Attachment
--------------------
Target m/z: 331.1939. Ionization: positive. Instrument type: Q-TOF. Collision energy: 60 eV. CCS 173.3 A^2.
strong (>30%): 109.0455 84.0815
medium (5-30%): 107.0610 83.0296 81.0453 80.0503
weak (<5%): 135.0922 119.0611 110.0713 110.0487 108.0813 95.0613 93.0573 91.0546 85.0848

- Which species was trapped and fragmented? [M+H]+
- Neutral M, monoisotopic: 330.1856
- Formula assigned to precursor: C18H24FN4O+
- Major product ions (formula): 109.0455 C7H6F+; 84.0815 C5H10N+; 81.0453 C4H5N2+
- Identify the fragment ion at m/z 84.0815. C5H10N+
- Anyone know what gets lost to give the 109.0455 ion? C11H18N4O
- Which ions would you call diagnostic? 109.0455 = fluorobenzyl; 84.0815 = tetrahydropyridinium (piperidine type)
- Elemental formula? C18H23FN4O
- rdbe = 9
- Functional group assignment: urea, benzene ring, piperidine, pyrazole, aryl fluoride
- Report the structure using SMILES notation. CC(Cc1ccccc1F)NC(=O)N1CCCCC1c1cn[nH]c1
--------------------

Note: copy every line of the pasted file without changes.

Target m/z: 331.1939. Ionization: positive. Instrument type: Q-TOF. Collision energy: 60 eV. CCS 173.3 A^2.
strong (>30%): 109.0455 84.0815
medium (5-30%): 107.0610 83.0296 81.0453 80.0503
weak (<5%): 135.0922 119.0611 110.0713 110.0487 108.0813 95.0613 93.0573 91.0546 85.0848

- Which species was trapped and fragmented? [M+H]+
- Neutral M, monoisotopic: 330.1856
- Formula assigned to precursor: C18H24FN4O+
- Major product ions (formula): 109.0455 C7H6F+; 84.0815 C5H10N+; 81.0453 C4H5N2+
- Identify the fragment ion at m/z 84.0815. C5H10N+
- Anyone know what gets lost to give the 109.0455 ion? C11H18N4O
- Which ions would you call diagnostic? 109.0455 = fluorobenzyl; 84.0815 = tetrahydropyridinium (piperidine type)
- Elemental formula? C18H23FN4O
- rdbe = 9
- Functional group assignment: urea, benzene ring, piperidine, pyrazole, aryl fluoride
- Report the structure using SMILES notation. CC(Cc1ccccc1F)NC(=O)N1CCCCC1c1cn[nH]c1